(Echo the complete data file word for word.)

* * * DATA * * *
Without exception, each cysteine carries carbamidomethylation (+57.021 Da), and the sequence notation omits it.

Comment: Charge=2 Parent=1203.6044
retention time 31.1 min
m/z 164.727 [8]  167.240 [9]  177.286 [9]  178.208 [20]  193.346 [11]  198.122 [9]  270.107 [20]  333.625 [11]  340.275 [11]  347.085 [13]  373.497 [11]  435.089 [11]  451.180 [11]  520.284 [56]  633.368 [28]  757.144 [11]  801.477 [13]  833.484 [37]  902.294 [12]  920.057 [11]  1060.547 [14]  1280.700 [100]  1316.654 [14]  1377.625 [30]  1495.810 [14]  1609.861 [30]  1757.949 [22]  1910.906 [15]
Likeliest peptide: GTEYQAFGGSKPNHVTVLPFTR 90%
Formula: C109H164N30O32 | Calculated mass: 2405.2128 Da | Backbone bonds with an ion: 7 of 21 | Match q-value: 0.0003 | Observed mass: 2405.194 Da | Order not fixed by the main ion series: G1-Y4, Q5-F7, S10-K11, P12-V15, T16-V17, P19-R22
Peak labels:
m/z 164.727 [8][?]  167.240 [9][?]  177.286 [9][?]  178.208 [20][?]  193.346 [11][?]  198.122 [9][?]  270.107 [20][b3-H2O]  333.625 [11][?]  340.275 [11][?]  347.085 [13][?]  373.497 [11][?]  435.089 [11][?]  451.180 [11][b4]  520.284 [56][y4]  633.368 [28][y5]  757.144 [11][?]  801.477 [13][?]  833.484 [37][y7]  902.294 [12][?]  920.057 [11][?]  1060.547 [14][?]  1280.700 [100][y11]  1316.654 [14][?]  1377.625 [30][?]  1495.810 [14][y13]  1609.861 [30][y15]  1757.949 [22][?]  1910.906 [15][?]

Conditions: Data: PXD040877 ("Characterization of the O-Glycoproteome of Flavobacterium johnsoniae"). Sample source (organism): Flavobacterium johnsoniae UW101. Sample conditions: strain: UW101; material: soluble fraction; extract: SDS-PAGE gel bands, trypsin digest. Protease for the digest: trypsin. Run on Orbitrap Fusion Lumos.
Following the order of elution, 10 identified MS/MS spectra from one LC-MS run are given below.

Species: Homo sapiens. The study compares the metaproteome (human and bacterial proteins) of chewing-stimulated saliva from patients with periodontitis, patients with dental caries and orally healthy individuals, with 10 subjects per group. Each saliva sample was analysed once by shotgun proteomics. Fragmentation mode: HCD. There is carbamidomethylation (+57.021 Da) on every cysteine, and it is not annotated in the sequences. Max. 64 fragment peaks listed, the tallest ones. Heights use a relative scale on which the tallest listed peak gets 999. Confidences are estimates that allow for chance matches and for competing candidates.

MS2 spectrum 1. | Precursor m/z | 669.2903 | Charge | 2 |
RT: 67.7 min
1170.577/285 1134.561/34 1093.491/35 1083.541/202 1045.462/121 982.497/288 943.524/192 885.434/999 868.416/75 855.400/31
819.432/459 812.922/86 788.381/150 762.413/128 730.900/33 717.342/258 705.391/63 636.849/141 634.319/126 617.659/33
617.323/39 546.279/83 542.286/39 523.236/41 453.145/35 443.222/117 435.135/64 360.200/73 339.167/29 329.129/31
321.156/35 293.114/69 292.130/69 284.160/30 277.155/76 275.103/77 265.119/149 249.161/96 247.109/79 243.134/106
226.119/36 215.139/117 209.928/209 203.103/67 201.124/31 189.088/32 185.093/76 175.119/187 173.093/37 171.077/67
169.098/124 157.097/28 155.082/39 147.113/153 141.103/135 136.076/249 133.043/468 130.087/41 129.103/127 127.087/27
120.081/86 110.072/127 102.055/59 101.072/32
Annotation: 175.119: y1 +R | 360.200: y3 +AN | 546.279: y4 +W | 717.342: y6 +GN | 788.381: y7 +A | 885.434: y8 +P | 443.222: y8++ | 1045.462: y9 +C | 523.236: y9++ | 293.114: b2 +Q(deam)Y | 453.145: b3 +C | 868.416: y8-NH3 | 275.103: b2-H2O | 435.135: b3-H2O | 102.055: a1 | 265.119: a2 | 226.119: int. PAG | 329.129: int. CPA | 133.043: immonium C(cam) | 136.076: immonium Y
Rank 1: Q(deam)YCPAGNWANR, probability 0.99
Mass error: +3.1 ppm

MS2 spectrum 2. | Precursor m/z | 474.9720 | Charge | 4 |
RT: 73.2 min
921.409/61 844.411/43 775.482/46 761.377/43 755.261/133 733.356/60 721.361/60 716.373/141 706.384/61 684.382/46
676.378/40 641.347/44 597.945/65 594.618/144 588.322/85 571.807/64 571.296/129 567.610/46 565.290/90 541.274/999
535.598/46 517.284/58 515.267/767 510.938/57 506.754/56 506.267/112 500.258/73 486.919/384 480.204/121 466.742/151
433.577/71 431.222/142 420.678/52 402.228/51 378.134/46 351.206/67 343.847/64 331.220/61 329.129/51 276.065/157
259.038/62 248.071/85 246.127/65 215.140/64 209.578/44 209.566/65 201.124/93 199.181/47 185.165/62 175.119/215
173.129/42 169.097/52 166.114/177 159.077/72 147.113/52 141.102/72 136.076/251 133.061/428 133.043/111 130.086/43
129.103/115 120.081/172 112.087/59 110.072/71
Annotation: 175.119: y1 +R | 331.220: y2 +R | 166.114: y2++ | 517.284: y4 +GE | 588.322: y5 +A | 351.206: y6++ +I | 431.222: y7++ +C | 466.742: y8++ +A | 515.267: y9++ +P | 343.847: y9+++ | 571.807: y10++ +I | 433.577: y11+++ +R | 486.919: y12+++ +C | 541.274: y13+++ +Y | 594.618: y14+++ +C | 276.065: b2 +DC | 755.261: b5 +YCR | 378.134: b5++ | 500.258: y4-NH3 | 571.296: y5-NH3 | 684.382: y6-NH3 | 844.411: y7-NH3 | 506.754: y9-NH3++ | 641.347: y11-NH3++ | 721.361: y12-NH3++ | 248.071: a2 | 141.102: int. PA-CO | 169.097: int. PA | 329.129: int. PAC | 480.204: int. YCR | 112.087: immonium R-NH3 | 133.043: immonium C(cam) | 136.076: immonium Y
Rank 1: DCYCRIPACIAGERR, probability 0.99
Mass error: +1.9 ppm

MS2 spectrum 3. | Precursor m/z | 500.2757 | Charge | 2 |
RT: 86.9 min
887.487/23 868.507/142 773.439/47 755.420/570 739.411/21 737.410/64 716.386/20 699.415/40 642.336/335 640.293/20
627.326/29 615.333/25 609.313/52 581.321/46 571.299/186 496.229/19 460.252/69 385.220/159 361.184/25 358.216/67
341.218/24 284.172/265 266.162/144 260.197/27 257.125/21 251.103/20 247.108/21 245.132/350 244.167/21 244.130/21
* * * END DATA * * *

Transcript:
Without exception, each cysteine carries carbamidomethylation (+57.021 Da), and the sequence notation omits it.

Comment: Charge=2 Parent=1203.6044
retention time 31.1 min
m/z 164.727 [8]  167.240 [9]  177.286 [9]  178.208 [20]  193.346 [11]  198.122 [9]  270.107 [20]  333.625 [11]  340.275 [11]  347.085 [13]  373.497 [11]  435.089 [11]  451.180 [11]  520.284 [56]  633.368 [28]  757.144 [11]  801.477 [13]  833.484 [37]  902.294 [12]  920.057 [11]  1060.547 [14]  1280.700 [100]  1316.654 [14]  1377.625 [30]  1495.810 [14]  1609.861 [30]  1757.949 [22]  1910.906 [15]
Likeliest peptide: GTEYQAFGGSKPNHVTVLPFTR 90%
Formula: C109H164N30O32 | Calculated mass: 2405.2128 Da | Backbone bonds with an ion: 7 of 21 | Match q-value: 0.0003 | Observed mass: 2405.194 Da | Order not fixed by the main ion series: G1-Y4, Q5-F7, S10-K11, P12-V15, T16-V17, P19-R22
Peak labels:
m/z 164.727 [8][?]  167.240 [9][?]  177.286 [9][?]  178.208 [20][?]  193.346 [11][?]  198.122 [9][?]  270.107 [20][b3-H2O]  333.625 [11][?]  340.275 [11][?]  347.085 [13][?]  373.497 [11][?]  435.089 [11][?]  451.180 [11][b4]  520.284 [56][y4]  633.368 [28][y5]  757.144 [11][?]  801.477 [13][?]  833.484 [37][y7]  902.294 [12][?]  920.057 [11][?]  1060.547 [14][?]  1280.700 [100][y11]  1316.654 [14][?]  1377.625 [30][?]  1495.810 [14][y13]  1609.861 [30][y15]  1757.949 [22][?]  1910.906 [15][?]

Conditions: Data: PXD040877 ("Characterization of the O-Glycoproteome of Flavobacterium johnsoniae"). Sample source (organism): Flavobacterium johnsoniae UW101. Sample conditions: strain: UW101; material: soluble fraction; extract: SDS-PAGE gel bands, trypsin digest. Protease for the digest: trypsin. Run on Orbitrap Fusion Lumos.
Following the order of elution, 10 identified MS/MS spectra from one LC-MS run are given below.

Species: Homo sapiens. The study compares the metaproteome (human and bacterial proteins) of chewing-stimulated saliva from patients with periodontitis, patients with dental caries and orally healthy individuals, with 10 subjects per group. Each saliva sample was analysed once by shotgun proteomics. Fragmentation mode: HCD. There is carbamidomethylation (+57.021 Da) on every cysteine, and it is not annotated in the sequences. Max. 64 fragment peaks listed, the tallest ones. Heights use a relative scale on which the tallest listed peak gets 999. Confidences are estimates that allow for chance matches and for competing candidates.

MS2 spectrum 1. | Precursor m/z | 669.2903 | Charge | 2 |
RT: 67.7 min
1170.577/285 1134.561/34 1093.491/35 1083.541/202 1045.462/121 982.497/288 943.524/192 885.434/999 868.416/75 855.400/31
819.432/459 812.922/86 788.381/150 762.413/128 730.900/33 717.342/258 705.391/63 636.849/141 634.319/126 617.659/33
617.323/39 546.279/83 542.286/39 523.236/41 453.145/35 443.222/117 435.135/64 360.200/73 339.167/29 329.129/31
321.156/35 293.114/69 292.130/69 284.160/30 277.155/76 275.103/77 265.119/149 249.161/96 247.109/79 243.134/106
226.119/36 215.139/117 209.928/209 203.103/67 201.124/31 189.088/32 185.093/76 175.119/187 173.093/37 171.077/67
169.098/124 157.097/28 155.082/39 147.113/153 141.103/135 136.076/249 133.043/468 130.087/41 129.103/127 127.087/27
120.081/86 110.072/127 102.055/59 101.072/32
Annotation: 175.119: y1 +R | 360.200: y3 +AN | 546.279: y4 +W | 717.342: y6 +GN | 788.381: y7 +A | 885.434: y8 +P | 443.222: y8++ | 1045.462: y9 +C | 523.236: y9++ | 293.114: b2 +Q(deam)Y | 453.145: b3 +C | 868.416: y8-NH3 | 275.103: b2-H2O | 435.135: b3-H2O | 102.055: a1 | 265.119: a2 | 226.119: int. PAG | 329.129: int. CPA | 133.043: immonium C(cam) | 136.076: immonium Y
Rank 1: Q(deam)YCPAGNWANR, probability 0.99
Mass error: +3.1 ppm

MS2 spectrum 2. | Precursor m/z | 474.9720 | Charge | 4 |
RT: 73.2 min
921.409/61 844.411/43 775.482/46 761.377/43 755.261/133 733.356/60 721.361/60 716.373/141 706.384/61 684.382/46
676.378/40 641.347/44 597.945/65 594.618/144 588.322/85 571.807/64 571.296/129 567.610/46 565.290/90 541.274/999
535.598/46 517.284/58 515.267/767 510.938/57 506.754/56 506.267/112 500.258/73 486.919/384 480.204/121 466.742/151
433.577/71 431.222/142 420.678/52 402.228/51 378.134/46 351.206/67 343.847/64 331.220/61 329.129/51 276.065/157
259.038/62 248.071/85 246.127/65 215.140/64 209.578/44 209.566/65 201.124/93 199.181/47 185.165/62 175.119/215
173.129/42 169.097/52 166.114/177 159.077/72 147.113/52 141.102/72 136.076/251 133.061/428 133.043/111 130.086/43
129.103/115 120.081/172 112.087/59 110.072/71
Annotation: 175.119: y1 +R | 331.220: y2 +R | 166.114: y2++ | 517.284: y4 +GE | 588.322: y5 +A | 351.206: y6++ +I | 431.222: y7++ +C | 466.742: y8++ +A | 515.267: y9++ +P | 343.847: y9+++ | 571.807: y10++ +I | 433.577: y11+++ +R | 486.919: y12+++ +C | 541.274: y13+++ +Y | 594.618: y14+++ +C | 276.065: b2 +DC | 755.261: b5 +YCR | 378.134: b5++ | 500.258: y4-NH3 | 571.296: y5-NH3 | 684.382: y6-NH3 | 844.411: y7-NH3 | 506.754: y9-NH3++ | 641.347: y11-NH3++ | 721.361: y12-NH3++ | 248.071: a2 | 141.102: int. PA-CO | 169.097: int. PA | 329.129: int. PAC | 480.204: int. YCR | 112.087: immonium R-NH3 | 133.043: immonium C(cam) | 136.076: immonium Y
Rank 1: DCYCRIPACIAGERR, probability 0.99
Mass error: +1.9 ppm

MS2 spectrum 3. | Precursor m/z | 500.2757 | Charge | 2 |
RT: 86.9 min
887.487/23 868.507/142 773.439/47 755.420/570 739.411/21 737.410/64 716.386/20 699.415/40 642.336/335 640.293/20
627.326/29 615.333/25 609.313/52 581.321/46 571.299/186 496.229/19 460.252/69 385.220/159 361.184/25 358.216/67
341.218/24 284.172/265 266.162/144 260.197/27 257.125/21 251.103/20 247.108/21 245.132/350 244.167/21 244.130/21